Stress! Bad for the body! Bad for the brain! We’ve seen the articles, watched the 11 o’clock news reports on the “silent killer,” and complained to friends and family about how stressed-out we are. While we all know that adult stress can lead to serious illnesses such as ulcers and hypertension, we don’t associate these maladies with children.

But research suggests that chronically stressed children do pay a heavy price. In fact, they are at risk of cognitive damage, because their brains are not yet fully developed.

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Your child’s brain on video games

“Hi honeys, I’m home!”

You skip into your house after a brutal day at the office, greeting your offspring with a generous smile.

“I’m so happy to see everybody!”

Silence. No one looks at you. Everyone is hunched over, hypnotized by a gizmo.

Teen daughter Tabitha is texting furiously. Tommy, your tween, is blasting video game bad guys. Five-year-old Theresa stares rapturously at an episode of Annoying Orange, a YouTube video on the gleaming screen.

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Your child’s brain on television

How does TV affect your child's developing brain? Find out in part two of our ongoing series on tech and your child's brain.

Does TV rot the brain of a child glued to the screen more than an hour or two a day, as many parents fear? (One to two hours is the maximum dose recommended by the American Academy of Pediatrics. The group discourages all media use for children under 2.)

According to brain scientist Daphne Bavelier, the effects of television depend completely on the quality of the TV kids watch. In her study, “Children, wired — for better and for worse,” Bavelier argues that content quality varies as widely as the nutritional value of different foods. Many television programs foster cognitive gains, she reports, while others decidedly do not. 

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Your child’s brain on social media

Is your child disinterested in video games, television, and texting, but alarmingly enthralled by social media sites? Many children are: a recent Pew Research Center survey determined that 73 percent of 12- to 17-year-olds use Facebook, with smaller but significant percentages of kids who are active on Twitter and Instagram.

Why is social media so popular? Two primary reasons — for people of all ages — include a love of “sharing” (46 percent) and searching for “entertaining or funny” content (39 percent). Women also list “learning about ways to help others” (35 percent) and “receiving support from people in your network” (29 percent) as major excuses to log in.

These all sound like healthy reasons to use social media. Nothing to worry about, so… what are parents afraid of?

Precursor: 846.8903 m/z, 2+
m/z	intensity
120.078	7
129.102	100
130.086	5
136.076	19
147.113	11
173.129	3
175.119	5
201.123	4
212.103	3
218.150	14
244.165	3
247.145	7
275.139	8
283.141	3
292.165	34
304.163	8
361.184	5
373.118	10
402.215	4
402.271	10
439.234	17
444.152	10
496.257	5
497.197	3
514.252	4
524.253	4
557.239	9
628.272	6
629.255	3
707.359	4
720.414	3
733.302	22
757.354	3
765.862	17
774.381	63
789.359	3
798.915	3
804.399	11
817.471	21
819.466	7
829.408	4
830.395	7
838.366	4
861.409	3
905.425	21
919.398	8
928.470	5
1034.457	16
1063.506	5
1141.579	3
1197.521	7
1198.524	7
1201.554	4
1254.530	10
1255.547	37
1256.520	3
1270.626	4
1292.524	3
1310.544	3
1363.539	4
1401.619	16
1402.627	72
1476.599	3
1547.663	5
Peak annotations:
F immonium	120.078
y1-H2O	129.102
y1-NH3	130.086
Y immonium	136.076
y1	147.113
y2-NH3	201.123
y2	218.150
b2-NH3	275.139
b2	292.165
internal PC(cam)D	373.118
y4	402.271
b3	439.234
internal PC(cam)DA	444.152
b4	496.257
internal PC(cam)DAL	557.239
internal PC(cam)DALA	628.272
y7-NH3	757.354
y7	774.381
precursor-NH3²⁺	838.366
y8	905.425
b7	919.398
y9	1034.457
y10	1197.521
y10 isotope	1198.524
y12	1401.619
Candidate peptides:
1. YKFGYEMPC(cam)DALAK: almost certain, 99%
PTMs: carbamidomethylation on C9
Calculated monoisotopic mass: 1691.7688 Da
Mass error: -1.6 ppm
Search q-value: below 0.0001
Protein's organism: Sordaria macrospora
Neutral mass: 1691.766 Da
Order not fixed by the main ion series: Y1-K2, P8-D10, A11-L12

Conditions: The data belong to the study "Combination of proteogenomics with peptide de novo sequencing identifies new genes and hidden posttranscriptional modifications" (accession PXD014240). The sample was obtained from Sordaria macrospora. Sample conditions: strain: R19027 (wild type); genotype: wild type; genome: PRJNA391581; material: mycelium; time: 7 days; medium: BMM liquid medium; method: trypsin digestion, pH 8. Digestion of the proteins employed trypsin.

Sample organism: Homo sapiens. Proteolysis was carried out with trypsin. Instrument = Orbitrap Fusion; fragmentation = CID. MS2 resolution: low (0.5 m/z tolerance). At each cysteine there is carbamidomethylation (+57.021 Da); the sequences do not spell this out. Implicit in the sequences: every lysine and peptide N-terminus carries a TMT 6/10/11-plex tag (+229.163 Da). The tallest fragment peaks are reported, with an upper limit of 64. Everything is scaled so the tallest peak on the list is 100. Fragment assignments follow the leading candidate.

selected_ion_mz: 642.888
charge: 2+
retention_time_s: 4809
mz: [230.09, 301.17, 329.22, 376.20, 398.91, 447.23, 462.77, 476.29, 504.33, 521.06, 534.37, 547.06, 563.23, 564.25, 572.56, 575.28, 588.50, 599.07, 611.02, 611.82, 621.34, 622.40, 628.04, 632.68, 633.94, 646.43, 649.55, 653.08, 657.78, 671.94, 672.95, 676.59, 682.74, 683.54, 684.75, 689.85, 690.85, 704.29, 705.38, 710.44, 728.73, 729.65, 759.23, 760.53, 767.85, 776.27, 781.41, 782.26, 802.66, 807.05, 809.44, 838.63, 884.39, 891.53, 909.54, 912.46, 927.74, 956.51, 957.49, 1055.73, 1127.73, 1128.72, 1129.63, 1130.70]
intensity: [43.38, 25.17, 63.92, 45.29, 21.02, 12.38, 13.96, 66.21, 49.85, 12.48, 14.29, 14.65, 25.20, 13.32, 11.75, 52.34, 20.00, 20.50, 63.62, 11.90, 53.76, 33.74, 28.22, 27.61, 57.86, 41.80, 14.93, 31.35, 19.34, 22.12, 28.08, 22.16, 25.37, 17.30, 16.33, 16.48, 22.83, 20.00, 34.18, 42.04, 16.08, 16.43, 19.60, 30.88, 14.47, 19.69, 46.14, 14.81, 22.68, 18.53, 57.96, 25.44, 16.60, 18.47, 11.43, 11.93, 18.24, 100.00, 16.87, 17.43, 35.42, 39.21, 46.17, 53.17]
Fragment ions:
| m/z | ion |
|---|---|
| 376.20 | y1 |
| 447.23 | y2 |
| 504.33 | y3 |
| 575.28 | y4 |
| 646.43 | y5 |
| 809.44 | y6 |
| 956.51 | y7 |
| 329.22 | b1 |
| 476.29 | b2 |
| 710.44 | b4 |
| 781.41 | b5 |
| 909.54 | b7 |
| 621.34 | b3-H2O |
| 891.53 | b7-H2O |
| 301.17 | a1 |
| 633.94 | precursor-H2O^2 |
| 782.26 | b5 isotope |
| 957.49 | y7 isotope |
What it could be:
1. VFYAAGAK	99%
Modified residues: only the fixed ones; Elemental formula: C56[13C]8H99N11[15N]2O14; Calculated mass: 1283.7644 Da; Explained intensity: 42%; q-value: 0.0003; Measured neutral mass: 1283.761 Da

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Your child’s brain on cell phones

Cell phones are synonymous with teenagers, and they carry risks: traffic accidents, quite emphatically; and, more debatably, brain tumors.

The causal connection between cell phones and brain tumors has been suggested for awhile, but it’s a matter of dispute. A 2013 study by researchers in New Zealand warns that high cellphone use in young adolescence puts kids at increased risk of brain tumors due to microwave radiation exposure, and a Swedish study claims people who begin using cordless or mobile phones regularly before the age of 20 are at more than a fourfold increased risk of brain cancer.

But many other studies dismiss the danger. A 2013 Taiwanese report analyzed 10 years of data and did not find a connection between cell phone use and brain tumors in Taiwan.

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Your child’s brain on e-tablets

Are you an old-fashioned reader who thinks “dead-tree” books are superior because shiny iPad and eBook screens are annoying and alien? It may be time to adjust your attitude.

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The science behind growing a healthy brain

It’s a heady responsibility. Thanks to the rapidly expanding field of brain research, parents now know just how malleable (or plastic) their children’s brains are and — particularly when children are young — how much influence they can have on “feeding” their child’s growing mind. (Hint: we’re not talking flash cards.) To make sense of the latest research, we spoke with Jane Healy, bestselling author of numerous books on children’s brain development, including the widely acclaimed Your Child’s Growing Mind.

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Brain Development in School Years - not all educations are equal, and teens take cognitive risks